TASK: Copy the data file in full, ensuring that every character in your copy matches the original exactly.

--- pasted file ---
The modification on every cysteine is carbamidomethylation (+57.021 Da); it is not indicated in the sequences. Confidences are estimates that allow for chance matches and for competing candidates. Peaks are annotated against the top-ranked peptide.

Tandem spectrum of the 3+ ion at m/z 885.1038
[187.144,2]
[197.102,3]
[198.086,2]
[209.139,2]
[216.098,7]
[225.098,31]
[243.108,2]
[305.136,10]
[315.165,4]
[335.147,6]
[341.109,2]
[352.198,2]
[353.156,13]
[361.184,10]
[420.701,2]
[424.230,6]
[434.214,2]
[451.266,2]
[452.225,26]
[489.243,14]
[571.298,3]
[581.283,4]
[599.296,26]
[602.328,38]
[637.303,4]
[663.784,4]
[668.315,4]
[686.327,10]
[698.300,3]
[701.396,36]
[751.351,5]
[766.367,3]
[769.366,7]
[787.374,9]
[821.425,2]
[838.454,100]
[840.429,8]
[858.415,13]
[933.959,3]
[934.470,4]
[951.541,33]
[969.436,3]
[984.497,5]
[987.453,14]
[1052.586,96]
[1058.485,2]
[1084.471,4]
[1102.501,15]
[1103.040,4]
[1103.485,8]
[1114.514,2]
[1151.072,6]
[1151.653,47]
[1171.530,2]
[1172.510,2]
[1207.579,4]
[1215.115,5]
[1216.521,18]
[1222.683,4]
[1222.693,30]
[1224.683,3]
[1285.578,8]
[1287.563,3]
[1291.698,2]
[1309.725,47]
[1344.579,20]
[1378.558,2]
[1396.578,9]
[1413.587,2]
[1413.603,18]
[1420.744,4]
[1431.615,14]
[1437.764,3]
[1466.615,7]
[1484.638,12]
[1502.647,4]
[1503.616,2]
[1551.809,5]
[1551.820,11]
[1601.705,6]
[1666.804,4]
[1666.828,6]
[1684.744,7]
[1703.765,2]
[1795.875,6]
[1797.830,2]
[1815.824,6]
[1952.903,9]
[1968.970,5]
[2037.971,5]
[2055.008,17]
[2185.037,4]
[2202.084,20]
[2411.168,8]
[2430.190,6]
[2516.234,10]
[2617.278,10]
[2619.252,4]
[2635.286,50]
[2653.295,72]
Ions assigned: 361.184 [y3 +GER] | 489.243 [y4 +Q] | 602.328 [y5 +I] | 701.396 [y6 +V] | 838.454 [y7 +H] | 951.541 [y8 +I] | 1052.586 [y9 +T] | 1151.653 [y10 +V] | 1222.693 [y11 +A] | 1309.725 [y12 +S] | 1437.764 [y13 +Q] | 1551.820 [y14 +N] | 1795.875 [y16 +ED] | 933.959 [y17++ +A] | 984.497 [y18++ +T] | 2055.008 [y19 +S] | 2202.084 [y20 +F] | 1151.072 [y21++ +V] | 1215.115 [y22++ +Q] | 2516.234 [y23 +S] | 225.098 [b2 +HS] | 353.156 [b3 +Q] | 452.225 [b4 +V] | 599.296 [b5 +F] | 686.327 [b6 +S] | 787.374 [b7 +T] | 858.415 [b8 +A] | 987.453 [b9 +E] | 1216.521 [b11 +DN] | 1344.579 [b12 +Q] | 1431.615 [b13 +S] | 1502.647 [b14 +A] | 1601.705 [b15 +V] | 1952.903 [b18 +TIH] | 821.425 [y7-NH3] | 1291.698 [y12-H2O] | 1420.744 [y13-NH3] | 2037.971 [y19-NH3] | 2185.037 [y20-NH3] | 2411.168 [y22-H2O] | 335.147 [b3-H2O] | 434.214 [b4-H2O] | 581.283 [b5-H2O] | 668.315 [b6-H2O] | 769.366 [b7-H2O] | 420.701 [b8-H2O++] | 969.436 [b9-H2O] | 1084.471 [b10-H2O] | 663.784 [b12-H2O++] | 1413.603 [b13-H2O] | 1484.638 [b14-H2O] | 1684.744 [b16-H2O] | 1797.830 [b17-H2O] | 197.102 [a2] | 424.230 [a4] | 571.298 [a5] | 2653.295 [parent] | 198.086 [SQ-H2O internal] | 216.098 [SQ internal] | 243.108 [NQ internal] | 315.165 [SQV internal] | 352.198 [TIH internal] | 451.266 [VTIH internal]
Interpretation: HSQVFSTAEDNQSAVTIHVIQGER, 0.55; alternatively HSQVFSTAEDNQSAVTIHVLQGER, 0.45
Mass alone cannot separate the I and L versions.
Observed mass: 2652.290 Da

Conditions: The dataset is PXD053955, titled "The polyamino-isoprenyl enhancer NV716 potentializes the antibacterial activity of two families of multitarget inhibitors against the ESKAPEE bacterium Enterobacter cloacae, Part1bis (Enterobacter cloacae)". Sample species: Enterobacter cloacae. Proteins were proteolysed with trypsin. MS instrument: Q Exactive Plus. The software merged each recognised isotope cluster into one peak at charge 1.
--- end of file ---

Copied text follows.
The modification on every cysteine is carbamidomethylation (+57.021 Da); it is not indicated in the sequences. Confidences are estimates that allow for chance matches and for competing candidates. Peaks are annotated against the top-ranked peptide.

Tandem spectrum of the 3+ ion at m/z 885.1038
[187.144,2]
[197.102,3]
[198.086,2]
[209.139,2]
[216.098,7]
[225.098,31]
[243.108,2]
[305.136,10]
[315.165,4]
[335.147,6]
[341.109,2]
[352.198,2]
[353.156,13]
[361.184,10]
[420.701,2]
[424.230,6]
[434.214,2]
[451.266,2]
[452.225,26]
[489.243,14]
[571.298,3]
[581.283,4]
[599.296,26]
[602.328,38]
[637.303,4]
[663.784,4]
[668.315,4]
[686.327,10]
[698.300,3]
[701.396,36]
[751.351,5]
[766.367,3]
[769.366,7]
[787.374,9]
[821.425,2]
[838.454,100]
[840.429,8]
[858.415,13]
[933.959,3]
[934.470,4]
[951.541,33]
[969.436,3]
[984.497,5]
[987.453,14]
[1052.586,96]
[1058.485,2]
[1084.471,4]
[1102.501,15]
[1103.040,4]
[1103.485,8]
[1114.514,2]
[1151.072,6]
[1151.653,47]
[1171.530,2]
[1172.510,2]
[1207.579,4]
[1215.115,5]
[1216.521,18]
[1222.683,4]
[1222.693,30]
[1224.683,3]
[1285.578,8]
[1287.563,3]
[1291.698,2]
[1309.725,47]
[1344.579,20]
[1378.558,2]
[1396.578,9]
[1413.587,2]
[1413.603,18]
[1420.744,4]
[1431.615,14]
[1437.764,3]
[1466.615,7]
[1484.638,12]
[1502.647,4]
[1503.616,2]
[1551.809,5]
[1551.820,11]
[1601.705,6]
[1666.804,4]
[1666.828,6]
[1684.744,7]
[1703.765,2]
[1795.875,6]
[1797.830,2]
[1815.824,6]
[1952.903,9]
[1968.970,5]
[2037.971,5]
[2055.008,17]
[2185.037,4]
[2202.084,20]
[2411.168,8]
[2430.190,6]
[2516.234,10]
[2617.278,10]
[2619.252,4]
[2635.286,50]
[2653.295,72]
Ions assigned: 361.184 [y3 +GER] | 489.243 [y4 +Q] | 602.328 [y5 +I] | 701.396 [y6 +V] | 838.454 [y7 +H] | 951.541 [y8 +I] | 1052.586 [y9 +T] | 1151.653 [y10 +V] | 1222.693 [y11 +A] | 1309.725 [y12 +S] | 1437.764 [y13 +Q] | 1551.820 [y14 +N] | 1795.875 [y16 +ED] | 933.959 [y17++ +A] | 984.497 [y18++ +T] | 2055.008 [y19 +S] | 2202.084 [y20 +F] | 1151.072 [y21++ +V] | 1215.115 [y22++ +Q] | 2516.234 [y23 +S] | 225.098 [b2 +HS] | 353.156 [b3 +Q] | 452.225 [b4 +V] | 599.296 [b5 +F] | 686.327 [b6 +S] | 787.374 [b7 +T] | 858.415 [b8 +A] | 987.453 [b9 +E] | 1216.521 [b11 +DN] | 1344.579 [b12 +Q] | 1431.615 [b13 +S] | 1502.647 [b14 +A] | 1601.705 [b15 +V] | 1952.903 [b18 +TIH] | 821.425 [y7-NH3] | 1291.698 [y12-H2O] | 1420.744 [y13-NH3] | 2037.971 [y19-NH3] | 2185.037 [y20-NH3] | 2411.168 [y22-H2O] | 335.147 [b3-H2O] | 434.214 [b4-H2O] | 581.283 [b5-H2O] | 668.315 [b6-H2O] | 769.366 [b7-H2O] | 420.701 [b8-H2O++] | 969.436 [b9-H2O] | 1084.471 [b10-H2O] | 663.784 [b12-H2O++] | 1413.603 [b13-H2O] | 1484.638 [b14-H2O] | 1684.744 [b16-H2O] | 1797.830 [b17-H2O] | 197.102 [a2] | 424.230 [a4] | 571.298 [a5] | 2653.295 [parent] | 198.086 [SQ-H2O internal] | 216.098 [SQ internal] | 243.108 [NQ internal] | 315.165 [SQV internal] | 352.198 [TIH internal] | 451.266 [VTIH internal]
Interpretation: HSQVFSTAEDNQSAVTIHVIQGER, 0.55; alternatively HSQVFSTAEDNQSAVTIHVLQGER, 0.45
Mass alone cannot separate the I and L versions.
Observed mass: 2652.290 Da

Conditions: The dataset is PXD053955, titled "The polyamino-isoprenyl enhancer NV716 potentializes the antibacterial activity of two families of multitarget inhibitors against the ESKAPEE bacterium Enterobacter cloacae, Part1bis (Enterobacter cloacae)". Sample species: Enterobacter cloacae. Proteins were proteolysed with trypsin. MS instrument: Q Exactive Plus. The software merged each recognised isotope cluster into one peak at charge 1.